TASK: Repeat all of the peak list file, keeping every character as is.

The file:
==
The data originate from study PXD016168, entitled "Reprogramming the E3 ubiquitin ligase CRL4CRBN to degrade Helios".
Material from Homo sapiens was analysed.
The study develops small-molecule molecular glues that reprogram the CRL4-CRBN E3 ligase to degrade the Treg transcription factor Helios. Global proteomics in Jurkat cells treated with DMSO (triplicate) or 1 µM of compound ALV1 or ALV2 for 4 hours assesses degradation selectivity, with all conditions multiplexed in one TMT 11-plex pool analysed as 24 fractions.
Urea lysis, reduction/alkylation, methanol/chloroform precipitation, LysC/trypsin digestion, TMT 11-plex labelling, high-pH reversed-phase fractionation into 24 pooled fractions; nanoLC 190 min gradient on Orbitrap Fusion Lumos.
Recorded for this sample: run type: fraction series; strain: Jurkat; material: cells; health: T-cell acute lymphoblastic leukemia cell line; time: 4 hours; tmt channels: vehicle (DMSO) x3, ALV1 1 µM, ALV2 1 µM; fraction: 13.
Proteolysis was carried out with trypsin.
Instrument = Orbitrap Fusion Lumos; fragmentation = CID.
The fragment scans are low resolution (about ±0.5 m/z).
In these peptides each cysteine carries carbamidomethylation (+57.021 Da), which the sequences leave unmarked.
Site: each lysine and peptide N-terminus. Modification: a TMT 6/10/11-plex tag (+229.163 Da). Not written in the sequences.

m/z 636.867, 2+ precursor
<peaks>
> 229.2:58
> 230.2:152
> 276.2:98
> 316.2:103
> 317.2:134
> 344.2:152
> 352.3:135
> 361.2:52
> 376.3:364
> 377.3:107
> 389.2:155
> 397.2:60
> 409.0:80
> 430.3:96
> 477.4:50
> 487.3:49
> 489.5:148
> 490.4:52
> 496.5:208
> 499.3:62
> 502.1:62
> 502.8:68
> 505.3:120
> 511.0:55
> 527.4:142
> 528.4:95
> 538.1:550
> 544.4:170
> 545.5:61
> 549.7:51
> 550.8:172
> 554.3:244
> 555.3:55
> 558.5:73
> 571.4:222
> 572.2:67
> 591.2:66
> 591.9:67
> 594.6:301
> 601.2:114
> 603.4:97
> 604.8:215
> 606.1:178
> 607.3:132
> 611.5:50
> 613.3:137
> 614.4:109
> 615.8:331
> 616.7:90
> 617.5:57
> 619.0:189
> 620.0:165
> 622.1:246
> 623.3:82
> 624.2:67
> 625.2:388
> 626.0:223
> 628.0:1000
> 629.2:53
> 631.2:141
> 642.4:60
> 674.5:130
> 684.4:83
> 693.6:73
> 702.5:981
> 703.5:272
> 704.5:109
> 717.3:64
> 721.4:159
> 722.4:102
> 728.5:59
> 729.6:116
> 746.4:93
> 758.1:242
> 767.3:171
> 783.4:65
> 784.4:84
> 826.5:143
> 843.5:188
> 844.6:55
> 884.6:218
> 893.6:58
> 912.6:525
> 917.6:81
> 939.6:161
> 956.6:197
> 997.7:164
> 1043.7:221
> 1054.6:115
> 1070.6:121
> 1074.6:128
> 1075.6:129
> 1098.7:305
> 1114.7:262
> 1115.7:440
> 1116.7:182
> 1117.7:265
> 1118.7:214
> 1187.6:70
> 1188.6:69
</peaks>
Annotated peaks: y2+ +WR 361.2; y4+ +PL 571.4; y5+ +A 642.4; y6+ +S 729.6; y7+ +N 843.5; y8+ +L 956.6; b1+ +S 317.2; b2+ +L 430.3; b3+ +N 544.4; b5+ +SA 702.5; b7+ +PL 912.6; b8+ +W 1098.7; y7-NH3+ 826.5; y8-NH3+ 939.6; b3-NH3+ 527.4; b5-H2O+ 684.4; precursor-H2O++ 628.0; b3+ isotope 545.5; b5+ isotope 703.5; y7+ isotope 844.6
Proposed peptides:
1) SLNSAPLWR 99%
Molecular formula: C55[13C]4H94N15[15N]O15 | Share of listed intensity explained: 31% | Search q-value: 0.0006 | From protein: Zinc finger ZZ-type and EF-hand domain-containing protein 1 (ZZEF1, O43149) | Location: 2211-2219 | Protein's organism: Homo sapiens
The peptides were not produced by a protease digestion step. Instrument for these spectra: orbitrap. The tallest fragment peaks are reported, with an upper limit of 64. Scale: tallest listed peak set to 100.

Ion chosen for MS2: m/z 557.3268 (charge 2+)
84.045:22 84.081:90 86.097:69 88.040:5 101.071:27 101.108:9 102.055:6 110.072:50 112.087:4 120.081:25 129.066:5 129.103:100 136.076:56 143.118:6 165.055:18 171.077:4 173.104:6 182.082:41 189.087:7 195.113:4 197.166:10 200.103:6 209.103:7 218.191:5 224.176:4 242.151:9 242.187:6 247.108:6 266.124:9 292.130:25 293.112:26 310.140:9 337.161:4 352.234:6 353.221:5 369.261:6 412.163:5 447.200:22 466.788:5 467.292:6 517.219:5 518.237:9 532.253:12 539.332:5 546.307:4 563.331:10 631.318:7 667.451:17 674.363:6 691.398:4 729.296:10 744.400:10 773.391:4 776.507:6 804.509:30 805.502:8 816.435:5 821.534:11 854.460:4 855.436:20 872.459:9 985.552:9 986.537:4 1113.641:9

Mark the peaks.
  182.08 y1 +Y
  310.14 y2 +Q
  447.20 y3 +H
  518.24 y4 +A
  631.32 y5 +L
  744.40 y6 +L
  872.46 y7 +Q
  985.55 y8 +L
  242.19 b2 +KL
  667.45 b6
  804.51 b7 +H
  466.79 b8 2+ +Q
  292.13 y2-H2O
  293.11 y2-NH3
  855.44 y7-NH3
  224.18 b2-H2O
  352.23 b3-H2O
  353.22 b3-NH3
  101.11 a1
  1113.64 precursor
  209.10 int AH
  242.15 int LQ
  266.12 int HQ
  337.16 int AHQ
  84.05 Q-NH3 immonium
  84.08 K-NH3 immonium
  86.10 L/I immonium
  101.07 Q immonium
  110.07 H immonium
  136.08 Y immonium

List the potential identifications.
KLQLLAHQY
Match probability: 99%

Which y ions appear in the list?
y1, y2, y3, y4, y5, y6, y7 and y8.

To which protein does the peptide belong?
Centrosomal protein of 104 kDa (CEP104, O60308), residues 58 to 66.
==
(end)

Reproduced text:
The data originate from study PXD016168, entitled "Reprogramming the E3 ubiquitin ligase CRL4CRBN to degrade Helios".
Material from Homo sapiens was analysed.
The study develops small-molecule molecular glues that reprogram the CRL4-CRBN E3 ligase to degrade the Treg transcription factor Helios. Global proteomics in Jurkat cells treated with DMSO (triplicate) or 1 µM of compound ALV1 or ALV2 for 4 hours assesses degradation selectivity, with all conditions multiplexed in one TMT 11-plex pool analysed as 24 fractions.
Urea lysis, reduction/alkylation, methanol/chloroform precipitation, LysC/trypsin digestion, TMT 11-plex labelling, high-pH reversed-phase fractionation into 24 pooled fractions; nanoLC 190 min gradient on Orbitrap Fusion Lumos.
Recorded for this sample: run type: fraction series; strain: Jurkat; material: cells; health: T-cell acute lymphoblastic leukemia cell line; time: 4 hours; tmt channels: vehicle (DMSO) x3, ALV1 1 µM, ALV2 1 µM; fraction: 13.
Proteolysis was carried out with trypsin.
Instrument = Orbitrap Fusion Lumos; fragmentation = CID.
The fragment scans are low resolution (about ±0.5 m/z).
In these peptides each cysteine carries carbamidomethylation (+57.021 Da), which the sequences leave unmarked.
Site: each lysine and peptide N-terminus. Modification: a TMT 6/10/11-plex tag (+229.163 Da). Not written in the sequences.

m/z 636.867, 2+ precursor
<peaks>
> 229.2:58
> 230.2:152
> 276.2:98
> 316.2:103
> 317.2:134
> 344.2:152
> 352.3:135
> 361.2:52
> 376.3:364
> 377.3:107
> 389.2:155
> 397.2:60
> 409.0:80
> 430.3:96
> 477.4:50
> 487.3:49
> 489.5:148
> 490.4:52
> 496.5:208
> 499.3:62
> 502.1:62
> 502.8:68
> 505.3:120
> 511.0:55
> 527.4:142
> 528.4:95
> 538.1:550
> 544.4:170
> 545.5:61
> 549.7:51
> 550.8:172
> 554.3:244
> 555.3:55
> 558.5:73
> 571.4:222
> 572.2:67
> 591.2:66
> 591.9:67
> 594.6:301
> 601.2:114
> 603.4:97
> 604.8:215
> 606.1:178
> 607.3:132
> 611.5:50
> 613.3:137
> 614.4:109
> 615.8:331
> 616.7:90
> 617.5:57
> 619.0:189
> 620.0:165
> 622.1:246
> 623.3:82
> 624.2:67
> 625.2:388
> 626.0:223
> 628.0:1000
> 629.2:53
> 631.2:141
> 642.4:60
> 674.5:130
> 684.4:83
> 693.6:73
> 702.5:981
> 703.5:272
> 704.5:109
> 717.3:64
> 721.4:159
> 722.4:102
> 728.5:59
> 729.6:116
> 746.4:93
> 758.1:242
> 767.3:171
> 783.4:65
> 784.4:84
> 826.5:143
> 843.5:188
> 844.6:55
> 884.6:218
> 893.6:58
> 912.6:525
> 917.6:81
> 939.6:161
> 956.6:197
> 997.7:164
> 1043.7:221
> 1054.6:115
> 1070.6:121
> 1074.6:128
> 1075.6:129
> 1098.7:305
> 1114.7:262
> 1115.7:440
> 1116.7:182
> 1117.7:265
> 1118.7:214
> 1187.6:70
> 1188.6:69
</peaks>
Annotated peaks: y2+ +WR 361.2; y4+ +PL 571.4; y5+ +A 642.4; y6+ +S 729.6; y7+ +N 843.5; y8+ +L 956.6; b1+ +S 317.2; b2+ +L 430.3; b3+ +N 544.4; b5+ +SA 702.5; b7+ +PL 912.6; b8+ +W 1098.7; y7-NH3+ 826.5; y8-NH3+ 939.6; b3-NH3+ 527.4; b5-H2O+ 684.4; precursor-H2O++ 628.0; b3+ isotope 545.5; b5+ isotope 703.5; y7+ isotope 844.6
Proposed peptides:
1) SLNSAPLWR 99%
Molecular formula: C55[13C]4H94N15[15N]O15 | Share of listed intensity explained: 31% | Search q-value: 0.0006 | From protein: Zinc finger ZZ-type and EF-hand domain-containing protein 1 (ZZEF1, O43149) | Location: 2211-2219 | Protein's organism: Homo sapiens
The peptides were not produced by a protease digestion step. Instrument for these spectra: orbitrap. The tallest fragment peaks are reported, with an upper limit of 64. Scale: tallest listed peak set to 100.

Ion chosen for MS2: m/z 557.3268 (charge 2+)
84.045:22 84.081:90 86.097:69 88.040:5 101.071:27 101.108:9 102.055:6 110.072:50 112.087:4 120.081:25 129.066:5 129.103:100 136.076:56 143.118:6 165.055:18 171.077:4 173.104:6 182.082:41 189.087:7 195.113:4 197.166:10 200.103:6 209.103:7 218.191:5 224.176:4 242.151:9 242.187:6 247.108:6 266.124:9 292.130:25 293.112:26 310.140:9 337.161:4 352.234:6 353.221:5 369.261:6 412.163:5 447.200:22 466.788:5 467.292:6 517.219:5 518.237:9 532.253:12 539.332:5 546.307:4 563.331:10 631.318:7 667.451:17 674.363:6 691.398:4 729.296:10 744.400:10 773.391:4 776.507:6 804.509:30 805.502:8 816.435:5 821.534:11 854.460:4 855.436:20 872.459:9 985.552:9 986.537:4 1113.641:9

Mark the peaks.
  182.08 y1 +Y
  310.14 y2 +Q
  447.20 y3 +H
  518.24 y4 +A
  631.32 y5 +L
  744.40 y6 +L
  872.46 y7 +Q
  985.55 y8 +L
  242.19 b2 +KL
  667.45 b6
  804.51 b7 +H
  466.79 b8 2+ +Q
  292.13 y2-H2O
  293.11 y2-NH3
  855.44 y7-NH3
  224.18 b2-H2O
  352.23 b3-H2O
  353.22 b3-NH3
  101.11 a1
  1113.64 precursor
  209.10 int AH
  242.15 int LQ
  266.12 int HQ
  337.16 int AHQ
  84.05 Q-NH3 immonium
  84.08 K-NH3 immonium
  86.10 L/I immonium
  101.07 Q immonium
  110.07 H immonium
  136.08 Y immonium

List the potential identifications.
KLQLLAHQY
Match probability: 99%

Which y ions appear in the list?
y1, y2, y3, y4, y5, y6, y7 and y8.

To which protein does the peptide belong?
Centrosomal protein of 104 kDa (CEP104, O60308), residues 58 to 66.